Posted on February 5, 2024
Operators have warned that the dredging activities would result in the shutdown of beaches and cause job losses.
The Chief Executive Officer, Landmark Group, Paul Onwuanibe, said the dredging activities posed an imminent threat to employment and tourism.
According to Onwuanibe, beach dredging is not merely an environmental concern, but it also has economic repercussions that could reverberate across various sectors and impact negatively on revenue generation, and employment.
He said, “The closure of these beaches is anticipated to result in substantial job losses. The tourism industry, which heavily relies on the vibrant coastal attractions, will bear the brunt.
“Businesses operating along these shorelines, such as beach resorts, restaurants, and recreational facilities, will face operational challenges, potentially leading to downsizing and layoffs. This, in turn, will have a cascading effect on the livelihoods of the many individuals employed in these establishments.
“Secondly, there is a looming threat of a reduction in tourist travels to Nigeria, particularly when juxtaposed with neighboring countries such as Ghana.”
According to Onwuanibe, the closure of these beaches, popular for their scenic beauty and recreational activities, will likely deter potential tourists.
Nigeria, which boasts a burgeoning tourism sector, risks losing its competitive edge in attracting both domestic and international visitors,” he claimed.
Onwuanibe further noted that when compared to countries like Ghana actively promoting tourism, Nigeria might emerge as a less attractive destination.
He added, “Tourists in search of coastal experiences could potentially shift their preferences, resulting in a noticeable redirection of tourism revenue away from Nigeria.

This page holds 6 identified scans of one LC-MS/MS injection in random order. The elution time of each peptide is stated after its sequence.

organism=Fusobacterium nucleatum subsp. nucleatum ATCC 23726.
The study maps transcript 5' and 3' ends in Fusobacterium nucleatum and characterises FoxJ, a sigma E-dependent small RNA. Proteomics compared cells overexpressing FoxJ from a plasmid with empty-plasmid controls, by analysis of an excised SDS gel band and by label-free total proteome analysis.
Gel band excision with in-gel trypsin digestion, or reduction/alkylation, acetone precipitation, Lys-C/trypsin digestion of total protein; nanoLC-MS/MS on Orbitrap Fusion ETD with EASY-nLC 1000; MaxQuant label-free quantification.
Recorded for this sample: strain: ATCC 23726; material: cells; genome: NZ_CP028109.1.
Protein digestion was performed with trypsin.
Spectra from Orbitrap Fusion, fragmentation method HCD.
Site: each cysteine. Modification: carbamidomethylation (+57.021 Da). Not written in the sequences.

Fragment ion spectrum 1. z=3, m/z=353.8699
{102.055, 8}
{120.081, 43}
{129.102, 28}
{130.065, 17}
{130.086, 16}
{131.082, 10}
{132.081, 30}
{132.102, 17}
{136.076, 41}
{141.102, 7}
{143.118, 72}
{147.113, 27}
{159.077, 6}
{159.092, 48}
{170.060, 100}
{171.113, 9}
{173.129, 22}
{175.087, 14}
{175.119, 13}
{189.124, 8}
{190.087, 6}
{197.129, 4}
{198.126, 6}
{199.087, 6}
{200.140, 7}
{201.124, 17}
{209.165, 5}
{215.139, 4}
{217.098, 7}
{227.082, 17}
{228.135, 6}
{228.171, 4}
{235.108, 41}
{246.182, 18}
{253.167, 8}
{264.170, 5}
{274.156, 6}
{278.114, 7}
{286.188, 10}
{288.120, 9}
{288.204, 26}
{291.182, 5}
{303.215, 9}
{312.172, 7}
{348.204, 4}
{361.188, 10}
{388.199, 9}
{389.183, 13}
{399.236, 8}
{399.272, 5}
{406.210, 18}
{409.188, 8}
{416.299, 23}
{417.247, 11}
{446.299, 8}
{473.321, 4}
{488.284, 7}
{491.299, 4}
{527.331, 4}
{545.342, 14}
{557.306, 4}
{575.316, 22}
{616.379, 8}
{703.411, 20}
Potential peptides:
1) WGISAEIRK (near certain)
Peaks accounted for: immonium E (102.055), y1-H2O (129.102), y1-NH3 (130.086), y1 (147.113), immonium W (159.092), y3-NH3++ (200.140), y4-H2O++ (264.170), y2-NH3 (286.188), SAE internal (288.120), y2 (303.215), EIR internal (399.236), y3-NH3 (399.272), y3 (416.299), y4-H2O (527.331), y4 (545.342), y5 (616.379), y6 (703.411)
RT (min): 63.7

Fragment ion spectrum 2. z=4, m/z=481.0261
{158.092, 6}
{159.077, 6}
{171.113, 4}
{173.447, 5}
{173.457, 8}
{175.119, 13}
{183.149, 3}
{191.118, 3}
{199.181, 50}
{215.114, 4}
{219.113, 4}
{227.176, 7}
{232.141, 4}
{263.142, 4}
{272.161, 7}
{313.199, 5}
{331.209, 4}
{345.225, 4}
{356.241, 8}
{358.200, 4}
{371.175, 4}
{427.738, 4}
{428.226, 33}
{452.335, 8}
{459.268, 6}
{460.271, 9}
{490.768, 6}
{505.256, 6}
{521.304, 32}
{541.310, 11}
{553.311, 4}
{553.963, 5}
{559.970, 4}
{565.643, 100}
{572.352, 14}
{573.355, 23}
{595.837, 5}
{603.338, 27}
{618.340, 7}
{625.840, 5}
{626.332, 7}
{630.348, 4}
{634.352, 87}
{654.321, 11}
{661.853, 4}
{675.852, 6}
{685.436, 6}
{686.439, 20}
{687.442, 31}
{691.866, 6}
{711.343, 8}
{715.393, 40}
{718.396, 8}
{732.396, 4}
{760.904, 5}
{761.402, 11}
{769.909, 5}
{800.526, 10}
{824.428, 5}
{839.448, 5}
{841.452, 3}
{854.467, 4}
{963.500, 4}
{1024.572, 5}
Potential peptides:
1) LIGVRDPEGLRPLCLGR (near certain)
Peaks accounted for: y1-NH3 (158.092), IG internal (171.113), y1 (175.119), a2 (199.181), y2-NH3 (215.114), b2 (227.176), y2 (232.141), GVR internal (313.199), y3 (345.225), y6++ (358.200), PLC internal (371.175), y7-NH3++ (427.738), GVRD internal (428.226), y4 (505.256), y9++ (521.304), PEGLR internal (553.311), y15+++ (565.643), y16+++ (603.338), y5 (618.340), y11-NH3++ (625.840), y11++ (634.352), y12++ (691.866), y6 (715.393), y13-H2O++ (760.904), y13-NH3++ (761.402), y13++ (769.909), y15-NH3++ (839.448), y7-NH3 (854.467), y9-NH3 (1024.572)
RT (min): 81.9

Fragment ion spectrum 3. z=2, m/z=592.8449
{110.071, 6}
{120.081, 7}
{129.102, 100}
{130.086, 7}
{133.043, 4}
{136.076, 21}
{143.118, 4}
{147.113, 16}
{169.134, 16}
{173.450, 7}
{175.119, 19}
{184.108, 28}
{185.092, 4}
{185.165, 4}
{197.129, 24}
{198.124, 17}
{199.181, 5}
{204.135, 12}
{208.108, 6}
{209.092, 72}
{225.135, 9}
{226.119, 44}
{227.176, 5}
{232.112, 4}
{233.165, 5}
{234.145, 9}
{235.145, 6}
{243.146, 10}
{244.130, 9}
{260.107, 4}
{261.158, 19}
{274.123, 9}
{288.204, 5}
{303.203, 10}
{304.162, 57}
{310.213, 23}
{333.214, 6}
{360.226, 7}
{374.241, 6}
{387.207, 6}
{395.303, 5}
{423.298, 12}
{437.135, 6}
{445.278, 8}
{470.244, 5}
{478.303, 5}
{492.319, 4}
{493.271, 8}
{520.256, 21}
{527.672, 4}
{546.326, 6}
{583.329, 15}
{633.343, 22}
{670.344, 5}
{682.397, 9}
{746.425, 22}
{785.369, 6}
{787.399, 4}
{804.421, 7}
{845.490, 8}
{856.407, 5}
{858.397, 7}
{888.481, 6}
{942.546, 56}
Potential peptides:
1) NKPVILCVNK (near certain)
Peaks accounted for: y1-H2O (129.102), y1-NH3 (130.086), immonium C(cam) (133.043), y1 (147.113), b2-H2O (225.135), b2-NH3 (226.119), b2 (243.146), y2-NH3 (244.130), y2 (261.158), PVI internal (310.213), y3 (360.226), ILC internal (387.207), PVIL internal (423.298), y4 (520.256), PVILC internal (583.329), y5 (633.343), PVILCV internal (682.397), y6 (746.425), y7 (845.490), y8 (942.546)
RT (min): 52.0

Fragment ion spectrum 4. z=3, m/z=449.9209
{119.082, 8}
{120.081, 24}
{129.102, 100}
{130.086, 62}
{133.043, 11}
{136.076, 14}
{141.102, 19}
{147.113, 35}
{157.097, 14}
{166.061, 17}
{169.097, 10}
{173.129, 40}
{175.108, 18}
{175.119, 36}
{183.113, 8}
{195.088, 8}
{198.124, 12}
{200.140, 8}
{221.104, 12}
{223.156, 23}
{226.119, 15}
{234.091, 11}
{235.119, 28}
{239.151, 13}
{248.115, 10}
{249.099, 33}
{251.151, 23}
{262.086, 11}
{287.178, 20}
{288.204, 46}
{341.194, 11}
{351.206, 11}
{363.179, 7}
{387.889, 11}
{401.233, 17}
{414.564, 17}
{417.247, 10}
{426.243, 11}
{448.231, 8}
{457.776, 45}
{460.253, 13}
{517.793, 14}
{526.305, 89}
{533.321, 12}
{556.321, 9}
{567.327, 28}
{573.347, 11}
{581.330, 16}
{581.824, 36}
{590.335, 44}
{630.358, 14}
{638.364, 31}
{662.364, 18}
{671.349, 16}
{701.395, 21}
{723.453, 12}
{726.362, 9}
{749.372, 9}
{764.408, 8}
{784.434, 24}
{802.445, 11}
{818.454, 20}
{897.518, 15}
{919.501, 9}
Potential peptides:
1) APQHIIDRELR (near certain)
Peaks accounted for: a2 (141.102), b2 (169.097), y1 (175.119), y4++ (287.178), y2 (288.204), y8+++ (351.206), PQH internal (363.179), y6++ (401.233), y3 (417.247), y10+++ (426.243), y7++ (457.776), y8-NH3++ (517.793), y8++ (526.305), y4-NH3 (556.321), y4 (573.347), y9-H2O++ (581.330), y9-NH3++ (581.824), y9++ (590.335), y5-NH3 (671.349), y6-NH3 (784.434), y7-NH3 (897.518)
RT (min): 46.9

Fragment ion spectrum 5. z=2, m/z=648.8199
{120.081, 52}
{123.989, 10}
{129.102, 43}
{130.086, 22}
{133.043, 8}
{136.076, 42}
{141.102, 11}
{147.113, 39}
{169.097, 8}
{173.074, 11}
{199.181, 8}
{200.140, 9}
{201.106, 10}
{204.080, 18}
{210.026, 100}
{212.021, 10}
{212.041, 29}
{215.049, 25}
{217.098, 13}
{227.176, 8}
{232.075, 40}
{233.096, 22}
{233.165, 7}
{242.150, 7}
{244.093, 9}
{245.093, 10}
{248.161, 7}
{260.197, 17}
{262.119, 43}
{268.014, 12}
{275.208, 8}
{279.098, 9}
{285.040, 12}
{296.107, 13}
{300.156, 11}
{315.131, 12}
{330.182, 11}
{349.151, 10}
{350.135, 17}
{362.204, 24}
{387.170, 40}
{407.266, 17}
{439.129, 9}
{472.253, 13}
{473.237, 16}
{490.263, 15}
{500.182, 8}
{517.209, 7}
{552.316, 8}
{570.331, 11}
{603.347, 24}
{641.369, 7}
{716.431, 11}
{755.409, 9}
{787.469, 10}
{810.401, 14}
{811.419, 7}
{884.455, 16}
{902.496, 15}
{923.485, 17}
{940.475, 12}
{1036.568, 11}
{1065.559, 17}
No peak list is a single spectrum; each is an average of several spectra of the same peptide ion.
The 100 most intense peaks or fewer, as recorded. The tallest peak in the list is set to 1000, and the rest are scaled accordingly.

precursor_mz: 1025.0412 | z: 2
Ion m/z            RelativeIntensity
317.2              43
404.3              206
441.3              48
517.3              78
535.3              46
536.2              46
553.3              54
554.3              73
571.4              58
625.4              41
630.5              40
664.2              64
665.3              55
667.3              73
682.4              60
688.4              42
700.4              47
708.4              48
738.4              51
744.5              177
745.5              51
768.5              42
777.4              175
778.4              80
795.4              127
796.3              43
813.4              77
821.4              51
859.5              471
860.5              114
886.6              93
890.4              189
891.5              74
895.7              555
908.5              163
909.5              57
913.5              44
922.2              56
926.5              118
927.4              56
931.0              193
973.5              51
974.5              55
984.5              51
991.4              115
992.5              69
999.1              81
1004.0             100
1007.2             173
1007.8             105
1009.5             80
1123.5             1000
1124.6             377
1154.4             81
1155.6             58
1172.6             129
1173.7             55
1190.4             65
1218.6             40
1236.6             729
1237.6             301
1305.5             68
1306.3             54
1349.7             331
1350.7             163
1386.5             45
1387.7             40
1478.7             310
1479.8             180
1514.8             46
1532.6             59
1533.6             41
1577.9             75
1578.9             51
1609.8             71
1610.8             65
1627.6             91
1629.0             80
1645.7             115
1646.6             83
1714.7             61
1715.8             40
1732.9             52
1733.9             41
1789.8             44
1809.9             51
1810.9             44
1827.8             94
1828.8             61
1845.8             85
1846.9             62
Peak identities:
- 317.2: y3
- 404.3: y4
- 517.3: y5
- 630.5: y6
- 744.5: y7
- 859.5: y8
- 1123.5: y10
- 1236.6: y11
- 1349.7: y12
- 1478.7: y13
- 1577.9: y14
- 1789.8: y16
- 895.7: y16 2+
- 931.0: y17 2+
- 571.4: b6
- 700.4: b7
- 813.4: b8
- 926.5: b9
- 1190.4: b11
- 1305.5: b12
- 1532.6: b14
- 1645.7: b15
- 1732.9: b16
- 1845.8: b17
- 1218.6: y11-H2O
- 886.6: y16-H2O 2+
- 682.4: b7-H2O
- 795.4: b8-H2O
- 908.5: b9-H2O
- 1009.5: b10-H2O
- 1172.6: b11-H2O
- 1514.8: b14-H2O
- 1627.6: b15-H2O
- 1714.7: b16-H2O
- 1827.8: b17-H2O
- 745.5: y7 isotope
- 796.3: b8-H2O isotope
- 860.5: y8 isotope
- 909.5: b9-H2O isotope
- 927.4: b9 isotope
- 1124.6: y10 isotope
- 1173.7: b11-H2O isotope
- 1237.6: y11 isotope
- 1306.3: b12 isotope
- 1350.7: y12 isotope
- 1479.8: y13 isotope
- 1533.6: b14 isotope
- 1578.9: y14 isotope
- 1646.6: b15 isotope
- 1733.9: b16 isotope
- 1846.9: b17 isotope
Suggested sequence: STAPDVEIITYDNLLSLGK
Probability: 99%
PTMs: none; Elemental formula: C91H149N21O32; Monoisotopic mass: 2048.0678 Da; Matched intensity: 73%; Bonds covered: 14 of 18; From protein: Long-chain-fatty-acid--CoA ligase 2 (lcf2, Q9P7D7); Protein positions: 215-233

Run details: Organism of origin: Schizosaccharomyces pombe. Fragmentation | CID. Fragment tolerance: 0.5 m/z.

“In essence, the repercussions of the dredging activities extend beyond environmental concerns; they have the potential to disrupt the economic landscape, leading to job losses and adversely affecting Nigeria’s standing in the global tourism market when compared to competing nations like Ghana.”
He noted that interventions and strategic planning were crucial to mitigate those potential setbacks and safeguard the economic interests associated with that vital coastal region.
Similarly, the General Manager of Santa Cruz Beach, Chima Anaba, said the dredging activities going on at Eko Atlantic, for instance, had caused some serious damage to the entire coastline on the Lekki corridor.
He said, “Some months ago during the rainy season, we lost some of the coconut trees and other structures that beautified our beach environment as a result of the dredging on the coastline. We need wave breakers as it is now along the coastline to forestall more havoc on the beach when the rain comes again.
“The effects are that some of the beaches lost some structures and places where fun seekers often sit when they come. And that has reduced the level of patronage to a certain level, leading to job losses, because when patronage is at its lowest, a lot of people will have to downsize to be able to remain in business.”
Meanwhile, the founder of International Hospitality Tourism and Eco-Sustainability Forum, Chibuikem Diala, said human activities like dredging for commercial development hugely impacted the environment, destroying mangroves, as well as disrupting beach life.
He said, “In this instance, without proper environmental impact assessment, large-scale dredging activities around the Eko Atlantic will contribute to the degradation of the beaches, thereby limiting attraction to tourists and reducing tourism receipts.
“Eko Atlantic City is a bold and beautiful project in itself and a prime real estate in Africa with lots of tourism attractiveness. This will also create employment. So, it is expected that the promoters of, for instance, Eko Atlantic, whom I believe conducted a dredging environmental social and impact assessment must ensure sustainable approaches that protect the environment from further coastal erosion, and habitat destruction as well as ensure that local wildlife are protected from harm.”